-- Published: Wednesday, 17 September 2014 | Print | Disqus
Source: Kevin Michael Grace of The Gold Report
The continuing strength of the U.S. dollar is bad news for the price of gold, and Eric Coffin believes that in the short term a price of $1,200/oz is possible, though there is room now for an oversold bounce. This, of course, is bad news for gold miners and explorers. But in this interview with The Gold Report, the publisher of Hard Rock Analyst counsels that even in a bull market investors are best advised to seek out the potential tenbaggers.
The Gold Report: You told The Gold Report last year you were "neutral" on the state of the U.S. economy. Since then, the headline unemployment number has improved. Even so, as David Stockman, former director of the Office of Management and Budget, says, there have been no net new jobs created since July 2000, and jobs paying over $50,000 per year have disappeared by 18,000 per month since 2000. What is your view of the health of the U.S. economy?
Eric Coffin: I'm more positive than neutral these days, but I do agree somewhat with Stockman. As unemployment falls toward 6%, we would expect an increase in wage gains. But we're just not seeing that. And five years into the latest expansion, we're not seeing the economic growth spurts that tend to occur coming out of a really bad recession. I don't see how the U.S. economy keeps reproducing the 4% Q2/14 growth if we don't see higher wage gains and higher paying jobs created.
TGR: You've used the term "smack down" with regard to the recent falls in the gold price. What do you mean by this?
EC: It's a wrestling term and means being thrown to the mat. This is what has happened to gold time after time, after every uptrend. The current smack down is due more to strength in the U.S. dollar than anything else. Gold does trade as a currency sometimes and for the past few weeks it has held a strong inverse correlation to the U.S. dollar. I think physical demand will ultimately determine the price level, but ultimately it can be a long time when you're trading.
TGR: Why isn't physical demand determining the price now?
EC: It's because of trading in the futures market. When somebody dumps 500 tons there, gold has to drop $200/ounce (200/oz). The futures market can overwhelm the physical market in terms of volume and often does. Most traders in the futures market (NYMEX or COMEX) are not buying gold and taking delivery. They are trading as a hedge, or just trading. The physical market, the place where people actually buy bullion, coins and bars, is not predominantly in London or New York but rather in China and India. And because of the smuggling that has arisen in India to circumvent increased tariffs, and imports moving to cities that do not release import statistics in China, it is difficult to know how much bullion Asia is buying right now.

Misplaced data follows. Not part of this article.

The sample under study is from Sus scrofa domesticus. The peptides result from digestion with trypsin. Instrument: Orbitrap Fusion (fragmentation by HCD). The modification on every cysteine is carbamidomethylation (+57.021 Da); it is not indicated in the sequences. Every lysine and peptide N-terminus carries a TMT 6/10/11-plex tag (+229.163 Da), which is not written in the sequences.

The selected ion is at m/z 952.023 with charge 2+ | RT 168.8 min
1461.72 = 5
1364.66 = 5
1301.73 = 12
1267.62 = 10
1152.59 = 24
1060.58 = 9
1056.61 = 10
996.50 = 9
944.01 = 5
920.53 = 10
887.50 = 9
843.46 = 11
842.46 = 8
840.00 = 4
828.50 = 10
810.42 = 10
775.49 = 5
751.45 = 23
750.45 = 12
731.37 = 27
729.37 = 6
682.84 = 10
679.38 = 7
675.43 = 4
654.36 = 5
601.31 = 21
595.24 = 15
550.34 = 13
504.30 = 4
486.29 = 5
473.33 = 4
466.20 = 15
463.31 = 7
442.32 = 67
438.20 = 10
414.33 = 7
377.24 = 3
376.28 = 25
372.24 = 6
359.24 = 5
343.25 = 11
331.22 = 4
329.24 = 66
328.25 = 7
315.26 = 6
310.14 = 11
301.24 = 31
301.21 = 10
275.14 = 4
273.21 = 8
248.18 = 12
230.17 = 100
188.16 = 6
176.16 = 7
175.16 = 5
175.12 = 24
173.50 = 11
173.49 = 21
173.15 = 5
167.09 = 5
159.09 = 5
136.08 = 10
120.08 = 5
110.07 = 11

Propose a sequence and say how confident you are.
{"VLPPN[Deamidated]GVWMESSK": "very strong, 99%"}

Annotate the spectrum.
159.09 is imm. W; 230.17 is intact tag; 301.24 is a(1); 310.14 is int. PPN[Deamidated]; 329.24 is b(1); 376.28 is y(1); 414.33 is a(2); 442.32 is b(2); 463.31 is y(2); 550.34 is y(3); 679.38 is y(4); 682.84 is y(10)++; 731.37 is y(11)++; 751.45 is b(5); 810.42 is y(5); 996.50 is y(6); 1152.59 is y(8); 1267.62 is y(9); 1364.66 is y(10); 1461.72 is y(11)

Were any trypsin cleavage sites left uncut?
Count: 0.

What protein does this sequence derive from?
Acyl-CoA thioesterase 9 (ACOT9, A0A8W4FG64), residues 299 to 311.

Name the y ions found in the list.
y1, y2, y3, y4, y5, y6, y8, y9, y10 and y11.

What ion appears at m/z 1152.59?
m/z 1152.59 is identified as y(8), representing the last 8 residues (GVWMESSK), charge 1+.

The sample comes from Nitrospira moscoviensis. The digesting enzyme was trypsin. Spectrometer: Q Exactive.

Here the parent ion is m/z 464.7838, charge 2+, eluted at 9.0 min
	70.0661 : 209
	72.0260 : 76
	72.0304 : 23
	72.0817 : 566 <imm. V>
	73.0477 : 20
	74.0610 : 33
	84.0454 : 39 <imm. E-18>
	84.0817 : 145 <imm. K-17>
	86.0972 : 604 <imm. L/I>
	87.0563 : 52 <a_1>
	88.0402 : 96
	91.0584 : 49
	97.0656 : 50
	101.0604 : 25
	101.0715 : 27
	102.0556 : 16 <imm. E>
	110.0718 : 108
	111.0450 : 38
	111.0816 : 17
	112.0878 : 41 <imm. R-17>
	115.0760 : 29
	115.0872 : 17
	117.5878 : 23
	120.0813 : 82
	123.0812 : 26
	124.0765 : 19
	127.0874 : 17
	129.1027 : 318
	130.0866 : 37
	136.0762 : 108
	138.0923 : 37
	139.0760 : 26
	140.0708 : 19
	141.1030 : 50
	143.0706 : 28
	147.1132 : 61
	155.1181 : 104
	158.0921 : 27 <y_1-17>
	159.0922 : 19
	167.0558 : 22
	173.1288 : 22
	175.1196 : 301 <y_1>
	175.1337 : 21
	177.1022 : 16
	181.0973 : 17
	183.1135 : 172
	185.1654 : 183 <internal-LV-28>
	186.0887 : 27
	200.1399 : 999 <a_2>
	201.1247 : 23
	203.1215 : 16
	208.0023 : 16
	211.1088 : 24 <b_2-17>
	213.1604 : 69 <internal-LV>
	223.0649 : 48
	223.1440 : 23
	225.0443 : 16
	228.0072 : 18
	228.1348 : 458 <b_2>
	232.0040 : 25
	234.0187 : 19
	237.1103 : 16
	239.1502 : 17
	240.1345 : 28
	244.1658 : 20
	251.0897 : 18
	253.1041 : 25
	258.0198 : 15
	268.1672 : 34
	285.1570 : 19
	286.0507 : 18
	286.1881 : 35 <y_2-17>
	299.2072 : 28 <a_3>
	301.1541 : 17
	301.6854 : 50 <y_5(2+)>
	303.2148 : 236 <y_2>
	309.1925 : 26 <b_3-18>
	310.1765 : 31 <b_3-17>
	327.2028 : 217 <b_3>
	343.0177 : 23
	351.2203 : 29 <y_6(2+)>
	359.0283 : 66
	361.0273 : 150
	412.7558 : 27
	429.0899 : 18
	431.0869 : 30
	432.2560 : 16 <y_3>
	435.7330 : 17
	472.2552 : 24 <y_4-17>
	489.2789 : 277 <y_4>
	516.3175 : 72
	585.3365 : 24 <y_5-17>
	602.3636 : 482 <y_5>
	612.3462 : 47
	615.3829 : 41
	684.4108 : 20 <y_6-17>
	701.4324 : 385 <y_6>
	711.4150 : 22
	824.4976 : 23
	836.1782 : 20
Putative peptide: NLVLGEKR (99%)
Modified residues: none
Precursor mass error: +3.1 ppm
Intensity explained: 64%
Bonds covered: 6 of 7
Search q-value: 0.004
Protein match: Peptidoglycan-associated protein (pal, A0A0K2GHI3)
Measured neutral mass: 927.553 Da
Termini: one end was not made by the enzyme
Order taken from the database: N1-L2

TGR: Large short-term trades in paper gold could be used to manipulate the market, and an increasing number of people believe gold is being manipulated downward in this manner. Do you agree?
EC: I'm not really a conspiracy guy. That said, when we see things like the sale in August of 400 tons in about 10 minutes, we have to wonder what's going on. Again, when Germany requests its gold from the U.S. and is told delivery will take seven years, it makes you wonder how much of that gold has been hedged or lent already.
TGR: Where do you see gold going for the rest of the year?
EC: I think we are going to be trapped in this currency trade cycle for a little while. The European Central Bank (ECB) cut its rates. One of its deposit rates is now negative. Mario Draghi, the president of the ECB, is talking about starting up quantitative easing. If that happens, or if traders believe it will, the euro, which has already fallen from $1.40 to about $1.28 to the dollar, could fall to $1.20 or $1.10. And this strengthening of the dollar is not good for gold.
The other factor of gold being traded on a currency basis is the possibility of Scottish independence, fear of which has already resulted in a significant decline in the British pound.
TGR: Will $1,250/oz gold lead to gold miners suspending production?